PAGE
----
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Get Published With A Blind Query Letter

Writing The Novel Proposal Workshop

Every writer knows a strong query letter is essential to getting published. Below are quotes from four authors who found publication through an initial blind query, with pointers on how they did it and what they recommend.

1. Offer Benefits To The Agent Or Editor
Mark Lee, active playwright and author of The Lost Tribe (Picador, USA), waited three months after finishing his manuscript to try to publish it. "I think writers should put as much effort into their query letter and their contacts as they do preparing the manuscript itself," says Lee, who sent his query letter to fourteen agents. Within his succinct letter, Lee wanted the agent to get three impressions: this writer is not going to waste my time; this writer can make me money; this writer will be a joy to work with. And it worked.

2. Keep Your Audience In Mind
Donna Woolfolk Cross, author of Pope Joan (Ballantine Books) was certain she wanted Jean V. Naggar to represent her first novel, so she worked hard to make her query stand out to Ms. Naggar. "I knew who some of her other authors were," Cross says. "So I knew she handled my kind of writing, these books did well, and these were authors I liked. I knew what appealed to her, and I kept that in the front of my mind. I also knew she ran a well-regarded, mid-size literary agency. That was enough for me." So Cross went for it and captured her audience (Naggar) by being direct, emphasizing her research (Pope Joan relies heavily on historical fact), and then highlighting some of the more exciting events of the plot.

3. Find Every Angle To Sell Yourself
Knowing what to say in a query is one thing but making it concise is another. "I think it's really important to work [the writing] to the bone, to really condense it to the essence," says Glenn Kleier, who secured representation for his first book, The Last Day (Warner Vision). Kleier's professional side urged him to look at query writing more from a marketing than a literary perspective. "I had to step into [the agent's] shoes and give her what I thought was important to her," Kleier says. So, he emphasized in his query that the book was both marketable and timely. He was able to support his stance because he referred to current events relevant to his manuscript, a number of which happened to pop up in the media at the right time (e.g., an Adweek article on the millennium appeared the week before he sent the query). Such events were incorporated into the letter and gave the query direction.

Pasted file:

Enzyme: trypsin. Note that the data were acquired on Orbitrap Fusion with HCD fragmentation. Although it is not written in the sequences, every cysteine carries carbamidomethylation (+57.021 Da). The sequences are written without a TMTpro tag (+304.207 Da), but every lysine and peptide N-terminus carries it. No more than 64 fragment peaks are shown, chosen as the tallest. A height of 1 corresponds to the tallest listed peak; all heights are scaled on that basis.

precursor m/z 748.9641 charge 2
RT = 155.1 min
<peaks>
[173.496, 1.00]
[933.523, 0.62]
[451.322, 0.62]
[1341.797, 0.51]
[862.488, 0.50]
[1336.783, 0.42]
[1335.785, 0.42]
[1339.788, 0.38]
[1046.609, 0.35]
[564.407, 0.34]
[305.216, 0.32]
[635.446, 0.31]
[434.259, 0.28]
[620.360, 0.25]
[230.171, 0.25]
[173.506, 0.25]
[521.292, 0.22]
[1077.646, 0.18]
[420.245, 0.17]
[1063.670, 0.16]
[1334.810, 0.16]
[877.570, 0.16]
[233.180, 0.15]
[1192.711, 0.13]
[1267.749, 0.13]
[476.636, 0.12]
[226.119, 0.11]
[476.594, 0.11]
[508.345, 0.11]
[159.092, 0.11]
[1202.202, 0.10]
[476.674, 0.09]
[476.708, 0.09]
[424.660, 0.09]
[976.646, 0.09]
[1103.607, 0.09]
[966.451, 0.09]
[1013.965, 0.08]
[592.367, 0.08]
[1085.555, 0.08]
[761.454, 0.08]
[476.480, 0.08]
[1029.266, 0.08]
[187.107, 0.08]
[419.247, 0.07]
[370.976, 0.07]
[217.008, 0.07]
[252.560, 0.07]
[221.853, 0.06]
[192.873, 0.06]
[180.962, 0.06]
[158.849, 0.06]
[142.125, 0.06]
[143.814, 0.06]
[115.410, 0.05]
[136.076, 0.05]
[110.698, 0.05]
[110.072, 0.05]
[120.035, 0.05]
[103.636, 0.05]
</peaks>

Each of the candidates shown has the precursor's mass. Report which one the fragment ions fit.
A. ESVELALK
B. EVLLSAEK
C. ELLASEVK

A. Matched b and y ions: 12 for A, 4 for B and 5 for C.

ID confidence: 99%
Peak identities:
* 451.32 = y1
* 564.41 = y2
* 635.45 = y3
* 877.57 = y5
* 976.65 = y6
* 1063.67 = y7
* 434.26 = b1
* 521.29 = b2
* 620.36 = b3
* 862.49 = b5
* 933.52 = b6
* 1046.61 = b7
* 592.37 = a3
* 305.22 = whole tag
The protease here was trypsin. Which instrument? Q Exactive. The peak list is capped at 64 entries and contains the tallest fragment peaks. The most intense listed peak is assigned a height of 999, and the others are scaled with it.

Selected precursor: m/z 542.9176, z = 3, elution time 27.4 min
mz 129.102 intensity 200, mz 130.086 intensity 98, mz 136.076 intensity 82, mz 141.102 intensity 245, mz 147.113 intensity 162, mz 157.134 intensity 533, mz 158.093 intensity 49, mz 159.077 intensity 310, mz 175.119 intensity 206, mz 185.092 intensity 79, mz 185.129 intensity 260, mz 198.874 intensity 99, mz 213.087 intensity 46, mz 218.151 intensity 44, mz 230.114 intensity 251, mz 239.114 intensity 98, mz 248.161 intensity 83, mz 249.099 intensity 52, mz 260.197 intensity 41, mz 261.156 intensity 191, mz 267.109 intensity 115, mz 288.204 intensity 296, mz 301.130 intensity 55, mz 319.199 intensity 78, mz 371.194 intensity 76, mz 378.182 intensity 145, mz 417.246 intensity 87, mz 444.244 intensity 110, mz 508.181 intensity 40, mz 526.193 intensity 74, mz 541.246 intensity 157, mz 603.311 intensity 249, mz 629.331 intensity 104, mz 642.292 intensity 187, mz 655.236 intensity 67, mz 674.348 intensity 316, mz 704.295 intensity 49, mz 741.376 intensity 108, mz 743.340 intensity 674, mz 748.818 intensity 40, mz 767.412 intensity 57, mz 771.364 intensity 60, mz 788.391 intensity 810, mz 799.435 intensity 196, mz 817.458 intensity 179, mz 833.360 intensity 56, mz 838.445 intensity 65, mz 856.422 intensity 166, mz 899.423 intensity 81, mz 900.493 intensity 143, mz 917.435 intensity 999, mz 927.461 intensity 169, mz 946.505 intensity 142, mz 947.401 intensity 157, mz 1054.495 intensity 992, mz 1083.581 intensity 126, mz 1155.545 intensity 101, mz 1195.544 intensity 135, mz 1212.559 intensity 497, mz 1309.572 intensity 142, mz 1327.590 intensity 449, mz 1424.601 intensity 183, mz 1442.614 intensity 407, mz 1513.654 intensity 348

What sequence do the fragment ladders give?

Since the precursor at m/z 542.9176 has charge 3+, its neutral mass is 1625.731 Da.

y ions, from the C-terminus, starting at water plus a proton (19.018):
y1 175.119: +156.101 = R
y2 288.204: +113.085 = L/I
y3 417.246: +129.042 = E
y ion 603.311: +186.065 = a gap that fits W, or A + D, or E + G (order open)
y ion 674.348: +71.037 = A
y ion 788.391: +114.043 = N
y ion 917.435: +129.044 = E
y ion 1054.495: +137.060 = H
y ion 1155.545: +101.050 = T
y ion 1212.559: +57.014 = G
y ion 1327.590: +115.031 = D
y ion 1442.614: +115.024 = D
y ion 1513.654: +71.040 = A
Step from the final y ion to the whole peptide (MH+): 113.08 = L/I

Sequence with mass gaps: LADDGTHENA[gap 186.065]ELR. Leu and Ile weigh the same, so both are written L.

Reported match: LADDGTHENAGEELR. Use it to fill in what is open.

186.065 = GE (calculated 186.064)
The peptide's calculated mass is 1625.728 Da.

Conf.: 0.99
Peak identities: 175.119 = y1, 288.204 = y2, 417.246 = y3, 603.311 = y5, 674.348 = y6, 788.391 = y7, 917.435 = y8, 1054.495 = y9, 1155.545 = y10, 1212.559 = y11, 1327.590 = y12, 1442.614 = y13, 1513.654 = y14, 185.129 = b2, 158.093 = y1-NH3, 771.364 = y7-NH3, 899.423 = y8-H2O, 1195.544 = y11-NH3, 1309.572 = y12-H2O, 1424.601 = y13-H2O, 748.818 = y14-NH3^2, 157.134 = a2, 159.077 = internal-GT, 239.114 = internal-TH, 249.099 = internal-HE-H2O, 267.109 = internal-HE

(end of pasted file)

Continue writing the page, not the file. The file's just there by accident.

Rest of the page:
4. Don't Select Just Any Agent Or Editor
Faye McDonald Smith (Flight Of The Blackbird, Warner Books) advises authors looking for agents to do some research. Find out if the agent's clients are happy with the way they are being represented. Next, ask what kind of background the agent has. "I think authors may get excited when any agent expresses interest," Smith says. "But you have to check out that agent, and not just sign up with anybody simply because they identify themselves as an agent. That person may not be working for your best interests and may not be the right person for you. I think it is a matter of trying to have a good connection with the agent, of sensing the agent's enthusiasm, and not just settling for any agent who responds to you." Get all the inside scoop on crafting a winning proposal with the Writing The Novel Proposal Workshop.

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